To be honest, I’ve never given much thought to how much water it actually takes to power a steam locomotive, but it appears to take an incredible amount to power this little guy!

We refilled on the way out and again on the way back on the 8-mile roundtrip journey, taking about five minutes to fill each way.

The refill station was nothing more than a pipe from a water holding tank about halfway between the two stations.

Batasia Loop Darjeeling Toy Train

Batasia Loop

A short while after refilling, we stopped again on what is known as Batasia Loop—the single, solitary track loop on the Ghum-Darjeeling stretch.

We hear that on a clear day this point offers jaw-dropping views of the Himalaya, including a rare peak at Mount Everest.

But today, we were treated to dense fog.

At 7,000 feet in the rainy season in India, we knew it was highly unlikely that we would see the mountains (but one can hope…).

Buddhist Monastery Darjeeling Himalayan Railway
Large Buddhist Monastery along the Darjeeling-Ghum route.

Rest Break in Ghum

About 40 minutes after our departure from Darjeeling station, we arrived at our turn-around point: Ghum.

The 30 minute rest (which, let’s be honest, is more for the locomotive, itself, than the crew or passengers) allowed us a bit of time to stretch our legs and walk around the quirky old station before starting our return journey to Darjeeling.

There is a small, yet informative museum on the Darjeeling Himalayan Railway conveniently located at the Ghum station, which is worth exploring.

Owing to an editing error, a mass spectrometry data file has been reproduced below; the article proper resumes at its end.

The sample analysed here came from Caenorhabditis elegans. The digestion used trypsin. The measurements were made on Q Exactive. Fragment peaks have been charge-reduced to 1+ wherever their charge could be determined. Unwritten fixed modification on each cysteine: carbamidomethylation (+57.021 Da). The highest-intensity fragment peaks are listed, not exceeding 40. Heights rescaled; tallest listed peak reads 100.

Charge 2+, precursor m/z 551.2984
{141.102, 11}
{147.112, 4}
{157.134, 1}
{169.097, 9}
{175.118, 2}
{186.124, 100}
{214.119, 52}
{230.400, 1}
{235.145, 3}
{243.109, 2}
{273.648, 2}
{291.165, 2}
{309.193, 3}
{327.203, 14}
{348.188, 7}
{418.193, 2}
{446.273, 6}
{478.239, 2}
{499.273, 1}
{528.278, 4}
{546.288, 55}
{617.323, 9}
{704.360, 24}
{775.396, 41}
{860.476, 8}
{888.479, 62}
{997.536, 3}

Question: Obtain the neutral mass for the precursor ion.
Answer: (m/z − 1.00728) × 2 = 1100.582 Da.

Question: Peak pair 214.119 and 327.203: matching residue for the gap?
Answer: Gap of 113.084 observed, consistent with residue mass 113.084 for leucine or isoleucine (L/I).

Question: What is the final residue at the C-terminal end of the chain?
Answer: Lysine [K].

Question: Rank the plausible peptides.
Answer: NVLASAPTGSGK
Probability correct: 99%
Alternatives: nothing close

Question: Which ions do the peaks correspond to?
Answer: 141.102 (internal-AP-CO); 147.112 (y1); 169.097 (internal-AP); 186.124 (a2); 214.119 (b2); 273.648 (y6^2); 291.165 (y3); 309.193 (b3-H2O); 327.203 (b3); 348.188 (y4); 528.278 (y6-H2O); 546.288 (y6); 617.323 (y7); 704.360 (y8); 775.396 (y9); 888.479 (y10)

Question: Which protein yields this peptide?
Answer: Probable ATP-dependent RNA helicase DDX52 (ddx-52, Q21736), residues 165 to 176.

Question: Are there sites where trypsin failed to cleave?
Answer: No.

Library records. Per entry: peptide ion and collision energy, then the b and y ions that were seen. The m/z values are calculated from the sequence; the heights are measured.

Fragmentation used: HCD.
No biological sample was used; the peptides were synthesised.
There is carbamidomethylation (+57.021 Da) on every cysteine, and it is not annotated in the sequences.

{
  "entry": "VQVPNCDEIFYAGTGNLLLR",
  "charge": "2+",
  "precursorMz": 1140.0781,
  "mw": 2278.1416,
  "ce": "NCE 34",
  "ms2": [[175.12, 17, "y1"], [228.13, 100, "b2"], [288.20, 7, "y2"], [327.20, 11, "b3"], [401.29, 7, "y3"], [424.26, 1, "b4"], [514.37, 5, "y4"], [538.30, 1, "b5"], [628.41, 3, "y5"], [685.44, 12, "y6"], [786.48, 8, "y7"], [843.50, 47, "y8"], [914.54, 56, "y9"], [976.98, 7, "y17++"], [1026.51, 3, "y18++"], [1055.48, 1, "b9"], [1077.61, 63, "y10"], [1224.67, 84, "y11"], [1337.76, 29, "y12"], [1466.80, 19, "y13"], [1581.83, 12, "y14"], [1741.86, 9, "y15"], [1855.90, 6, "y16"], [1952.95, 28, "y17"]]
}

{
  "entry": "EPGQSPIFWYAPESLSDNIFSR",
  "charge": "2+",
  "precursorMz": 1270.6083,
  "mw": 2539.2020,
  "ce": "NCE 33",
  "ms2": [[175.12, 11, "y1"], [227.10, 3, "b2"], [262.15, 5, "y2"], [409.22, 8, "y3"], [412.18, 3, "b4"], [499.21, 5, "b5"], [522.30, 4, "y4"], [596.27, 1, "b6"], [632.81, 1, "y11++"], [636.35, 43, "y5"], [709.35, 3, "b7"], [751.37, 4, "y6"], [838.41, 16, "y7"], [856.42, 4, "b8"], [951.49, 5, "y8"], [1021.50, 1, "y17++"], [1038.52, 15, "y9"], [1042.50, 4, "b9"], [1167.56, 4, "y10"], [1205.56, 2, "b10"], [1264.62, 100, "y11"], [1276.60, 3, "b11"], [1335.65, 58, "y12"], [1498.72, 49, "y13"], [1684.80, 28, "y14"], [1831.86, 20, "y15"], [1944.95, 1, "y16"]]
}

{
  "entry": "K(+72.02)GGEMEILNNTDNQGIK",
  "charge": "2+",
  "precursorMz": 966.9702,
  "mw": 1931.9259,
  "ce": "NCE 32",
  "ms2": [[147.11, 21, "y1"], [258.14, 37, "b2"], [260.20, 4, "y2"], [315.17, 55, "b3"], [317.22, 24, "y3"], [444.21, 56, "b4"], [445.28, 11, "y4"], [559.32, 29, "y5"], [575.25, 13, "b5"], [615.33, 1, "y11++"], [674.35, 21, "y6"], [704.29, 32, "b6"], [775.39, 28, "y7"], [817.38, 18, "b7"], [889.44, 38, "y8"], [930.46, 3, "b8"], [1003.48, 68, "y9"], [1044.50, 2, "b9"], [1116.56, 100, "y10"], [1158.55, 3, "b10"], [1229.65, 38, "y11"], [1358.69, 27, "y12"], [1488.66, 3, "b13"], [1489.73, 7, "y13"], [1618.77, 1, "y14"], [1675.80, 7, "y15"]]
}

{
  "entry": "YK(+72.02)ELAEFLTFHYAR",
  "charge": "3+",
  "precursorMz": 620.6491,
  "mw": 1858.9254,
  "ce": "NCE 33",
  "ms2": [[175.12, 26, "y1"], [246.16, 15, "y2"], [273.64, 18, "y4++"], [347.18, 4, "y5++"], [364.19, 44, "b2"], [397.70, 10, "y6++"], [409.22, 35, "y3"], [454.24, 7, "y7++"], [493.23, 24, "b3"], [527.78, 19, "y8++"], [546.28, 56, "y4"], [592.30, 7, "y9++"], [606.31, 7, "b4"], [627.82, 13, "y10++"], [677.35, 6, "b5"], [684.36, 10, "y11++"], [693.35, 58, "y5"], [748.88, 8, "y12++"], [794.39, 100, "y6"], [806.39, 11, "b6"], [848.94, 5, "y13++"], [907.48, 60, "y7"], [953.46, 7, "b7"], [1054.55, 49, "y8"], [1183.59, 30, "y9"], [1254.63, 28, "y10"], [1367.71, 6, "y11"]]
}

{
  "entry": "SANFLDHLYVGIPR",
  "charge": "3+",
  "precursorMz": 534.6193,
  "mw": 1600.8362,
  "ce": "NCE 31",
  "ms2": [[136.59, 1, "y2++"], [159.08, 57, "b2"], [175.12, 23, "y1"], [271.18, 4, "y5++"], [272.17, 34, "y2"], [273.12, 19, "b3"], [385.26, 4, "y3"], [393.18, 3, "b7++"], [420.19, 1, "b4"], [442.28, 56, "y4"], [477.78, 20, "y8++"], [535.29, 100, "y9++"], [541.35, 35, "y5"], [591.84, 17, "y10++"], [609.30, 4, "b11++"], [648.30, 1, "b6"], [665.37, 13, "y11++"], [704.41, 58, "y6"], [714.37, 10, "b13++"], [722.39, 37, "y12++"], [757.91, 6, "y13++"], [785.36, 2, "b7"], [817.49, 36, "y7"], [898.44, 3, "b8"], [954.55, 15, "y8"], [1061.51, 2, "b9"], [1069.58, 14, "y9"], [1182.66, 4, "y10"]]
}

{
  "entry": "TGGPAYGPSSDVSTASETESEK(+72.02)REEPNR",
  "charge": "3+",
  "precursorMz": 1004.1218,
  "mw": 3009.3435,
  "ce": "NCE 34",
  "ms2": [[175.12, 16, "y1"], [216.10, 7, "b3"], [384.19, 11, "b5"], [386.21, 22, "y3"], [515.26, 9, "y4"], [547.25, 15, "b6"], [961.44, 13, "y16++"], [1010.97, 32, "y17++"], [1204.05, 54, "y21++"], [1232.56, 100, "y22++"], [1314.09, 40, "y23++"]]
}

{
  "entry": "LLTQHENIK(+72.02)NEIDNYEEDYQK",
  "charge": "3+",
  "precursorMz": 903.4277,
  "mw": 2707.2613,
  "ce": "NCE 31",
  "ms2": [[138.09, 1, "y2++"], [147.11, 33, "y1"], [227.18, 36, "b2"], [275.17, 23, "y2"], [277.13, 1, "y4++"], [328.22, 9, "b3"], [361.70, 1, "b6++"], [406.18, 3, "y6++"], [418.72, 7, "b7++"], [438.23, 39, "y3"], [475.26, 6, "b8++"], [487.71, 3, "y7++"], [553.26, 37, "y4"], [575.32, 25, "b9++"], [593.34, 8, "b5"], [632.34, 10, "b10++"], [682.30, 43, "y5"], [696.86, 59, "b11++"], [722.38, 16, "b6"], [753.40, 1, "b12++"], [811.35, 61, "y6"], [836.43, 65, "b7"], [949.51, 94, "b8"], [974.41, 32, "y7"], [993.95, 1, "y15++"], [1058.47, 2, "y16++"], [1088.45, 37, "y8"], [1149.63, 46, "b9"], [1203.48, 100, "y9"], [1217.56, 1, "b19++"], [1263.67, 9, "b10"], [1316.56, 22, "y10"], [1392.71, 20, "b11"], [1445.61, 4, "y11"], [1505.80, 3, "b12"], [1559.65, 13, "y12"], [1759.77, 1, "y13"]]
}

Darjeeling Toy Train Himalayan Railway

The Return Journey to Darjeeling

The return journey to Darjeeling was a straightforward affair, with fewer stops this time around.

One big difference, however, was that our engine pulled the cars facing forward from Ghum. When we initially left Darjeeling, the engine was reversed.

It seems the only point along the Joy Ride to reverse the direction of the engine is in Ghum. Doesn’t make a whole lot of difference, but worth noting.

When we returned to Darjeeling Station, a larger B-Class locomotive was loading passengers getting ready to depart for Ghum.

There are a few different steam trains that do the Darjeeling Toy Train “Joy Ride” route between Darjeeling and Ghum. We felt fortunate to have ridden the shinier and more diminutive toy train of the two, but I’d imagine the experience is similar regardless.

All in all, a bucket list experience definitely worth the time, money, and effort in Darjeeling.

Long live the Darjeeling Toy Train!

All India Guides

More Reading for Your India Trip

India is a bewitching and beguiling travel destination full of endless opportunities for exploration. While not the easiest country we’ve traveled in—far from it—India rewards intrepid travelers willing to step out of their comfort zone. Here’s more on India to help you plan your adventure!




6 thoughts on “Darjeeling Toy Train: Guide to Riding the Himalayan Railway”

  1. Dhrubabrata Sarkar-Advocate.

    Amazing picture. Really good to see.

  2. Visited Darjeeling toy train in Nov 2019, Nice view and experience. The blog had mention it all.

  3. David and Lori, thank you for sharing your memories with us once again.
    What a wonderful experience! Almost feels like I was there with you !

  4. Shirley Northcraft

    We enjoyed seeing “the little engine that could” in action.


Leave a Comment